BASEL, October 23, 2008 (AFP) – Cross-border lending by banks fell 1.1 trillion dollars in the second quarter of 2008, the biggest decline for a decade, latest BIS figures showed on Thursday, underlining the severity of the credit crisis.
Banks were also hit by one trillion dollars’ worth of withdrawals, particularly by clients in the United States, Britain and Switzerland, according to figures compiled by the world’s biggest central banking body.
“In the second quarter of 2008, BIS reporting banks’ total international claims declined by 1.1 trillion dollars at constant exchange rates to 39.1 trillion,” said the Bank for International Settlements in its quarterly banking statistics review.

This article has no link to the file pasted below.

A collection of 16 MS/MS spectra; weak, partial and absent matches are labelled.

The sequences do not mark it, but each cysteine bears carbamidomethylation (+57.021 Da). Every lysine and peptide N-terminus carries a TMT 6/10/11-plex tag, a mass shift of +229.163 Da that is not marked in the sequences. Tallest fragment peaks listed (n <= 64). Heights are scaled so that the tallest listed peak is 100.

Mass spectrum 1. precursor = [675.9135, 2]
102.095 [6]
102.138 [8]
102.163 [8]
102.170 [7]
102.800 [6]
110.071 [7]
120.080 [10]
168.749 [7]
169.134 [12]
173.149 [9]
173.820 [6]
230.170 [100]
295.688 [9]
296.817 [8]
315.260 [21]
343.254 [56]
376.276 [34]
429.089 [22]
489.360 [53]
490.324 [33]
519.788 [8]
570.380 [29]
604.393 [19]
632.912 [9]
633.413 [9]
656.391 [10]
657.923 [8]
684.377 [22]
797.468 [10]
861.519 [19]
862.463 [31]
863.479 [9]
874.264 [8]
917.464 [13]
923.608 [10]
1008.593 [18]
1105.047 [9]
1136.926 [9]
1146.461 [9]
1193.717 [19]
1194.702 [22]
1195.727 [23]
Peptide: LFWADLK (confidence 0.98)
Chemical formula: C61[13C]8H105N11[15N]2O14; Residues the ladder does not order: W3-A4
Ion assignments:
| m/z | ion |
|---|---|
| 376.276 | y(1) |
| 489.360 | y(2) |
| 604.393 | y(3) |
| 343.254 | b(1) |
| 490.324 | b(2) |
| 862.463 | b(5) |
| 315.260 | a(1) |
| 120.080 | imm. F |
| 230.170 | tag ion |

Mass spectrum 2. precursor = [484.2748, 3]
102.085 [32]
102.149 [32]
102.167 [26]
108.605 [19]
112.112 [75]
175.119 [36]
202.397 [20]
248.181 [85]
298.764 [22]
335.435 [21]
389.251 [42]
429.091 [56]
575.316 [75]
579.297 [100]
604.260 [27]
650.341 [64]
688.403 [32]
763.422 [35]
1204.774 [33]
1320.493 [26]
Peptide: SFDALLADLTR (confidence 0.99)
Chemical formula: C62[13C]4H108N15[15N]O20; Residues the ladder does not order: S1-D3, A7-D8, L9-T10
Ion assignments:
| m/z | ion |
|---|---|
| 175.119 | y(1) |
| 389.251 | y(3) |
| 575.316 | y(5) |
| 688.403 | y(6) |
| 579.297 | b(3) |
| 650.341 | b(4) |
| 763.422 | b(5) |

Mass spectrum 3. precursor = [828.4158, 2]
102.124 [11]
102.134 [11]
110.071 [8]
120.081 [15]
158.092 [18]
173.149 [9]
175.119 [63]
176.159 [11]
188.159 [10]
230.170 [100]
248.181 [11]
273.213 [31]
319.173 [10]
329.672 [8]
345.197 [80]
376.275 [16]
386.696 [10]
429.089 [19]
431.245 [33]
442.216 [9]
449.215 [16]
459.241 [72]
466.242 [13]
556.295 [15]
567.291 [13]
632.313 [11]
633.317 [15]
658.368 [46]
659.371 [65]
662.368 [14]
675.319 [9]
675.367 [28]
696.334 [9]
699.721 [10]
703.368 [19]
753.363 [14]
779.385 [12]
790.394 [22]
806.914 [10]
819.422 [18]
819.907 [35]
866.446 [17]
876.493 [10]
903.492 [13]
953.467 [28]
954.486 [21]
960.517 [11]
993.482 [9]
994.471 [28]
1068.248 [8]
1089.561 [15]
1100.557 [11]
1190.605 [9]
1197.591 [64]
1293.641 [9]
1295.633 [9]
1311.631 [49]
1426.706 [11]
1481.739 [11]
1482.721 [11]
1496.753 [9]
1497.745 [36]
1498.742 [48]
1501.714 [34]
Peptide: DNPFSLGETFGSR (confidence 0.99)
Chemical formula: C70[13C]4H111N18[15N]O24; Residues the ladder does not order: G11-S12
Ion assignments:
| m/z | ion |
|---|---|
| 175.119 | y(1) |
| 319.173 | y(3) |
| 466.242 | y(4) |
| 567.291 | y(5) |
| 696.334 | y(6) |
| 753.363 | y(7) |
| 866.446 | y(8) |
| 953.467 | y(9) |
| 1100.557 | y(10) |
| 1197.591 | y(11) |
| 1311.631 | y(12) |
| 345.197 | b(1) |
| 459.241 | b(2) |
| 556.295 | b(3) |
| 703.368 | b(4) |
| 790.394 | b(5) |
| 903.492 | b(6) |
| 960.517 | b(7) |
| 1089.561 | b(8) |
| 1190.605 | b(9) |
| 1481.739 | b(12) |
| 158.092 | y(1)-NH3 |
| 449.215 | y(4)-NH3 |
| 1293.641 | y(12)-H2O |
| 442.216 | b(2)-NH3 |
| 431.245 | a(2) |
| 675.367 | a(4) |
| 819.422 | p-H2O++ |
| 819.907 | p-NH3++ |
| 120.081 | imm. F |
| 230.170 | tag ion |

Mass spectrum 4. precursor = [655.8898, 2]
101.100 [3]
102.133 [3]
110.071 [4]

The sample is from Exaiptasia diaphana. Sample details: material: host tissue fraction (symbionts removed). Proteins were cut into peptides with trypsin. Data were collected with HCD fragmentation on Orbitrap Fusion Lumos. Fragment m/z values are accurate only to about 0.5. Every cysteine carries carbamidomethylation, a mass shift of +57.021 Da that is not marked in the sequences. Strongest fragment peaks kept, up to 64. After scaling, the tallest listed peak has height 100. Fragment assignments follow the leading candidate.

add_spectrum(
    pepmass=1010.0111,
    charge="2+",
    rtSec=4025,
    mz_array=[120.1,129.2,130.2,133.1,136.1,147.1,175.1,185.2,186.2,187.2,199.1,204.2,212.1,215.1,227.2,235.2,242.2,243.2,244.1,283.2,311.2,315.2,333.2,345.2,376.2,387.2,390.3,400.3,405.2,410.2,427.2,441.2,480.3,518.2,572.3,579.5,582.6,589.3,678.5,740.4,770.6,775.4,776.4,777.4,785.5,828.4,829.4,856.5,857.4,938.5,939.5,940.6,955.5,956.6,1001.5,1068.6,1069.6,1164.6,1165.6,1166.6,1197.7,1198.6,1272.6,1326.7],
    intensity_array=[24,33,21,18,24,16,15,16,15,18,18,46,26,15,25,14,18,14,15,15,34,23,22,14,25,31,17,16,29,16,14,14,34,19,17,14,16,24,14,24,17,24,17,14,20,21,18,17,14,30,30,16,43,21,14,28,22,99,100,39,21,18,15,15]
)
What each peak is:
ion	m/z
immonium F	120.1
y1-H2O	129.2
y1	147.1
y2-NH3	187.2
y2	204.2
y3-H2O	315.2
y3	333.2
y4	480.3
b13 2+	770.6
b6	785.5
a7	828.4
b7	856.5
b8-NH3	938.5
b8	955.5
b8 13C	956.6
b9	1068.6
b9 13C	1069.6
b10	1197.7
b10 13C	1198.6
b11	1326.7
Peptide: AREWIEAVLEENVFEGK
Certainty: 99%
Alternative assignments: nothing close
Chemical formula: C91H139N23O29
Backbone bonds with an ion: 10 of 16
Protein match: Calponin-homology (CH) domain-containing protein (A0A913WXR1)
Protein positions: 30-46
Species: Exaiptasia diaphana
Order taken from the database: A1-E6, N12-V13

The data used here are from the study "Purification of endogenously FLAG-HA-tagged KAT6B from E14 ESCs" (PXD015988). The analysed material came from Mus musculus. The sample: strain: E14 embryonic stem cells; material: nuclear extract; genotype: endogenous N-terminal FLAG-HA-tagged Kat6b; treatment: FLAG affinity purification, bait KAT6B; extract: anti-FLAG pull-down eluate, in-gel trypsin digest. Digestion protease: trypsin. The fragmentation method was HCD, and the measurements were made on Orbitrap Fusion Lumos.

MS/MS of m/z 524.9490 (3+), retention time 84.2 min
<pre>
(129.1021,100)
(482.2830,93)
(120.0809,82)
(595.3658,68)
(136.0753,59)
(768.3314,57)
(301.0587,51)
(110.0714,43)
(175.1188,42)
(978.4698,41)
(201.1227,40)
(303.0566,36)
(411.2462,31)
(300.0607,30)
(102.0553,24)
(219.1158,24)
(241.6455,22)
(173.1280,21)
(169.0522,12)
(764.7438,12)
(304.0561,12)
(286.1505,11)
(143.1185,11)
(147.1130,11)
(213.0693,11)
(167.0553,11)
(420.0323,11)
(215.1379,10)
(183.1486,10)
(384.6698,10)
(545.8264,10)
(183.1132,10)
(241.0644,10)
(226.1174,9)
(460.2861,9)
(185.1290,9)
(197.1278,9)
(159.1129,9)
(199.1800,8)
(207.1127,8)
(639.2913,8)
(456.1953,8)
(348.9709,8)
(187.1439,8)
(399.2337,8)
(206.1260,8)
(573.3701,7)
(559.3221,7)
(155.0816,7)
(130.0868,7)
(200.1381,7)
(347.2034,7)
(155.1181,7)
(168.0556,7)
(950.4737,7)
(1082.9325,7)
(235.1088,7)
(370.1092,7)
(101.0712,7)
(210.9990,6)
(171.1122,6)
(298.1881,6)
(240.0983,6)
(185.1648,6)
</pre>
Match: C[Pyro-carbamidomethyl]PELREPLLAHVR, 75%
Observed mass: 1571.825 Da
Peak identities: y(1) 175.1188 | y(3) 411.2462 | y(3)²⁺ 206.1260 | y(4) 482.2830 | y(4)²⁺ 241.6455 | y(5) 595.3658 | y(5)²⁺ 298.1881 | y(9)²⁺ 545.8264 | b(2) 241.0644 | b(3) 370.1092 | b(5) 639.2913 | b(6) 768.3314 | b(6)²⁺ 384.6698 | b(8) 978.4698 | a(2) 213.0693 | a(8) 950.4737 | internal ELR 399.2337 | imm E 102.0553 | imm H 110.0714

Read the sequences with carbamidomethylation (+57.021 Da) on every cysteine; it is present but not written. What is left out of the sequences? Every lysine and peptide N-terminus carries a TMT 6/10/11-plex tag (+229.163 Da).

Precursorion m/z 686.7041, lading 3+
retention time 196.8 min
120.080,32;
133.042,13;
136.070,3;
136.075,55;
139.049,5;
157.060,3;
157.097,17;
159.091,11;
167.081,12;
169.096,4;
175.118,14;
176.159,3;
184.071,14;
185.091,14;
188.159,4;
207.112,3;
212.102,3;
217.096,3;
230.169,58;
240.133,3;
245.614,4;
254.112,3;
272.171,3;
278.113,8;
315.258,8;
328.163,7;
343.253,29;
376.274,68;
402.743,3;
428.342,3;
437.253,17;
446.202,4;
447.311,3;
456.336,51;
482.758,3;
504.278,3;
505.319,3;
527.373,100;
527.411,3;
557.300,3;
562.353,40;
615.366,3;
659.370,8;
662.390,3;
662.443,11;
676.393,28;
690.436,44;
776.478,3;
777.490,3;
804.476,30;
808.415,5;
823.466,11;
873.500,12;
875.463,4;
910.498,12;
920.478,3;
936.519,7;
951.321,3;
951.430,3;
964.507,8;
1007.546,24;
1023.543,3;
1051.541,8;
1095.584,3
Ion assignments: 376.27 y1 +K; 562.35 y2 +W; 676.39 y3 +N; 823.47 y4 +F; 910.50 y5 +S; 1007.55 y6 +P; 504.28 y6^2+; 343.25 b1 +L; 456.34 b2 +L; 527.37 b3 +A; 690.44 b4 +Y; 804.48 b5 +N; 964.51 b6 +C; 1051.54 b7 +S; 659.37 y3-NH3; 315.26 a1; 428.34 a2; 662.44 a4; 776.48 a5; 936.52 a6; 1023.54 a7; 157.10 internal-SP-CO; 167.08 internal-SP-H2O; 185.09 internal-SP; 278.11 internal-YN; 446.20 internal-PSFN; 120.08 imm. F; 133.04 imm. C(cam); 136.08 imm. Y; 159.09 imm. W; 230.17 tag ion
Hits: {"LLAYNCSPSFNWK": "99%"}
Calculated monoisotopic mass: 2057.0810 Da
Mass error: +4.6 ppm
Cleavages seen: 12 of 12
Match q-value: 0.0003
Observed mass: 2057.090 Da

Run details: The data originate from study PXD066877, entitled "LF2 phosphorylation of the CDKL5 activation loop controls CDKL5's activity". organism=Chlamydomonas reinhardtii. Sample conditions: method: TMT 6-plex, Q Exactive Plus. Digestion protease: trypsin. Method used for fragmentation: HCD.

The scale of the contraction in lending far exceeded the only other two falls posted in the decade.
After the bursting of the dot-com bubble, lending declined by 125 billion dollars or 1.0 percent of the total. Meanwhile, following the demise of hedge fund Long Term Capital Management in 1998, lending shrank 1.2 percent.
Shaken by dramatic collapses of banking titans such as Lehman Brothers, banks have been reluctant to lend to each other, resulting in a freezing of the system.
Central banks have had to step in as last reso